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Reading The Wreckage

Air crash investigators train students to fit little pieces into the big picture.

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An image of a wrecked U.S. Air Force C-119 transport flashes onto the screen.

“What do you see here?” instructor Ray Wall asks.

The students, sitting in a classroom cluttered with a variety of twisted and broken airplane parts, study the image. A few hands hesitantly go up.

“It looks like he overran the runway,” one student says.

“No,” Wall retorts, clearly ready for just that sort of response. “Describe factually what you are seeing, and leave your opinions at home. Your job is to gather the facts—the National Transportation Safety Board members make the interpretations.”

The rest of the hands go down. Wall helps them out: “The right side of the forward fuselage has compression buckling. The props are not feathered. There is substantial deformation with crushing. And see these people walking around? Have they touched anything? You now have a contaminated investigative area.” For this group of 33 aspiring air crash investigators, school has begun.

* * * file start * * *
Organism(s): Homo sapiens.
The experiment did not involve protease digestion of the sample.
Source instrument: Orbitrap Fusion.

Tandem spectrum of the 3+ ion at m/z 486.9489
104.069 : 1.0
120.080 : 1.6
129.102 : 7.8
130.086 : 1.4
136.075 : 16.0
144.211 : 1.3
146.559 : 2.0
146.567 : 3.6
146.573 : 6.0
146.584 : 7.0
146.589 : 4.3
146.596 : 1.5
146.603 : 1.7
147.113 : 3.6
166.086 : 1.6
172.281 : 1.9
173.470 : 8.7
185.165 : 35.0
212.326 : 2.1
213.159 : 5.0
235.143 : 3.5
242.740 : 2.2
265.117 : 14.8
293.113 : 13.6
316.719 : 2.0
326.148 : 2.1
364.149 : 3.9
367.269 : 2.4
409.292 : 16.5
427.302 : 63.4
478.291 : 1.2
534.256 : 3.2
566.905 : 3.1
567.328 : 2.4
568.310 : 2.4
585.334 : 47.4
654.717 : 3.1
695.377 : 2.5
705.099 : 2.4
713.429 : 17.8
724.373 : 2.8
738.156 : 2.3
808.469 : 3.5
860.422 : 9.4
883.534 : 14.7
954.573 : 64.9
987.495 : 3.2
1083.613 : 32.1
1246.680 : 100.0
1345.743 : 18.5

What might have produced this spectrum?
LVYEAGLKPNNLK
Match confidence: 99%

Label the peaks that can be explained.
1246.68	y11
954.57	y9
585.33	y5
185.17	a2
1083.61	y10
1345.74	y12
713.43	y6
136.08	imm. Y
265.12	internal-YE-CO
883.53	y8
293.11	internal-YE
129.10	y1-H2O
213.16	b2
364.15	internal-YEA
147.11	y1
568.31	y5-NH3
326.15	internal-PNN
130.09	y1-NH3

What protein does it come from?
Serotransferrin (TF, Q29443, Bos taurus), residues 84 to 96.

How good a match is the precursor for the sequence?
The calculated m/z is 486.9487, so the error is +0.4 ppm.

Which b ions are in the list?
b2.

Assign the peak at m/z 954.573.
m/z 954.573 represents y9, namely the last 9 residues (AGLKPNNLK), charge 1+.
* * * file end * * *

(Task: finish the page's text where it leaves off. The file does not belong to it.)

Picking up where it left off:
In a classroom tucked into the third floor of a boxy 1960s government building on the campus of the Federal Aviation Administration’s Mike Monroney Aeronautical Center in Oklahoma City, they are here to learn how to sort out the aftermath of aviation’s dark side. The class is offered to FAA investigators, airline and military aviation specialists, even new members of the NTSB—anyone who will be on a crash scene gathering evidence to turn over for the official NTSB review. During this six-and-a-half-day introductory course, which is conducted by the Transportation Safety Institute’s (TSI) Aviation Safety Division, the students will absorb lectures, view slides and videos, read radio transcripts, pass around failed engine parts and broken struts, and examine many cautionary case studies. Then, after five days of classroom work, they’ll break into teams and venture into the “boneyard,” a fenced compound containing the transported remains of a half-dozen real crashes that the students will investigate.

First, though, they have to learn the vocabulary. That’s what Wall, a retired NTSB accident investigator with more than a thousand investigations under his belt, is helping them do. When another image hits the screen a short while later—this time a single-engine Cessna—Wall asks the same question and gets a faster, better reply.

“The nose gear is collapsed, and both prop blades are bent,” the student says.

“Good. And what does that tell you?” Wall asks.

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